Idiots and fools and children, the lot of them.

“And what,” says an old crone of a cow at the back of the room, “does our esteemed guest think, hmmm?”

I arch a pale brow at her and draw on every inch of self-control and diplomacy in my body to keep from sneering. “Your esteemed guest,” I say dully, “is wondering why we are still discussing the Alliance when scourge run roughshod over Northrend, displacing the indigenous folk that live there and killing everything else.”

“Oh,” scoffs a large bull to my right, “and I suppose this Ebon Blade of yours cares deeply for the plight of indigenous people in Northrend.”

“To be honest,” I reply with a sigh, “I don’t give a kobold’s frozen ass about the indigenous people of Northrend, and I sincerely doubt my fellows do. I thought you might, having, as you do, a reputation as a compassionate and spiritual people, to say nothing of your close kinship with one of said displaced peoples. But I can see I was wrong on that, in much the same way you are wrong in your continued focus on an obsolete war with a people who should be your allies in this, not your enemies.” I get to my feet and turn toward the door. “Send for me if you decide you wish to discuss Arthas and the Scourge. I am bored with these trivialities.”

“No,” says the large bull as one of the older Tauren moves as though to stop me, “let him go. His advice is worthless anyway. Everyone knows he sold out to the scourge already. No reason to believe he wouldn’t do so again. We’re better off without him.”

So many things I could say in reply. Most of them petty or immature, all of them cutting and acidic. Yes, I sold out to the scourge. Yes, I could do so again. Arthas miscalculated when he let us go. He would take us back in a non-existent heart beat, rather than have us band with his enemies as we have, divulging his secrets and aiding their efforts.

And to be honest, if these idiots don’t open their fool eyes to the very real danger the Lich King presents…I may as well sell my soul again. It’ll be the same in the end anyway when he overruns us all.

But I say nothing and exit the tent. They will not send for me again.

I should have stayed at Archerus.

***

“You’re brooding,” she notes, flipping a page in her book.

“Am I?” I ask reflexively, and mentally check myself. Slouching in my chair, staring blankly out my glassless window at the rain, bitterly hoping it’s actually the start of a monsoon that will flood Mulgore in its entirety and drown this whole, stupid, bovine race. I grunt unattractively. “Yes, I suppose I am.”

“What are you brooding about?” she asks without looking up.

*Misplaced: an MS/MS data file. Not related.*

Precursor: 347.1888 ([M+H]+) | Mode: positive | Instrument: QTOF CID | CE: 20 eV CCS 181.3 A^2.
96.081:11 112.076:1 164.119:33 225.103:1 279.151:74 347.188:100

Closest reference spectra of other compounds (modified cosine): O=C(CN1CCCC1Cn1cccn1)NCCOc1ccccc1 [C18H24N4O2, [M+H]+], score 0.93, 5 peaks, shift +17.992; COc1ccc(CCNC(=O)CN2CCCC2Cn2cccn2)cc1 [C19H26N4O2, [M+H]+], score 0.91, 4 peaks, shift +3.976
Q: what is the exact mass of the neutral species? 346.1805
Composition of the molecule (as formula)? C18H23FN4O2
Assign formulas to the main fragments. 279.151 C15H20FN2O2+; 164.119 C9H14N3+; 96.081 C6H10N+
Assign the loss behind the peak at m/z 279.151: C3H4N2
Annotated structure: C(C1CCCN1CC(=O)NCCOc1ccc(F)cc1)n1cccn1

The wisest thing to do would be to not answer, because if I answer I’m sure she will feel compelled to talk some sense into me, and then she’ll stop reading, but I like it when she reads. She just looks so…I don’t know. I just like it.

But while I’ve always thought of myself as intelligent, wisdom isn’t a virtue I feel I can fairly claim. “I should have gone to Orgrimmar,” I say instead of remaining silent. I’m being petulant. “At least with Orcs you can play on their fire and their tempers and make them move. You can’t…you can’t move a cow. They just…stand there and glare at you, with their huge, wet eyes, and this look, like…like…they’re wilfully stupid. It’s the damndest thing. They’re stupid, but on purpose. I hate it.”

She looks up from her book and peers at me over the edge of her glasses, then sighs and closes the cover. She takes the spectacles from her face and sets them gently to the side. “Listen,” she says, getting to her feet and crossing over to me, “you’re coming at this from the wrong angle. Stop thinking like you’re in Silvermoon.” She folds her hands around mine and as always I am startled by how warm she is. I forget, sometimes, that the living are creatures of light and heat and the sun. I’ve been ice on the inside for so long now…. “You need to befriend these people, not bully them or frighten them into submission. You need to make them trust you.”

“Well how am I supposed to do that?” I demand. “I sold out to the scourge, remember? I’m a Death Knight, for love of the Light. One of Arthas’ elite soldiers. I mean, the things we’ve done…how could I ever get them to trust me?”

“Remind them,” she says slowly, “that you fell once, it’s true. But you got back up again.”

“It’s not that simple,” I argue, and pull my hands from hers, stubbornly returning my gaze to the rain. “Getting back up again isn’t enough.”

She sits where she is for a time and watches me. “Not enough for who, I wonder?” she says at last, then gets to her feet and returns to her chair. She places her glasses on her nose once more and opens her book.

Silence descends, broken only by the falling rain, and the sound of her breathing.

I wonder if she’s mad at me.

***

The morning dawns clear and bright, the sun glinting in the puddles and droplets left behind by the night’s rain. A deep voice calls hello from beyond the door of the inn and I step out, squinting into the light. It’s the large Tauren from the previous day’s conference. He gives me his typical, friendly expression – a unique mix of fear and loathing and mistrust. Warms my bitter little heart – and shrugs at me.

“So, we’re done discussing the—”

“Listen,” I interrupt him impulsively, “about yesterday. I didn’t mean to trivialize your war with the Alliance. I understand the threat they represent, and I understand they’re just as gung-ho about going to war with you as you are with them and you can’t not take them into account. They’re a factor, here and in Northrend, and they need to be considered.”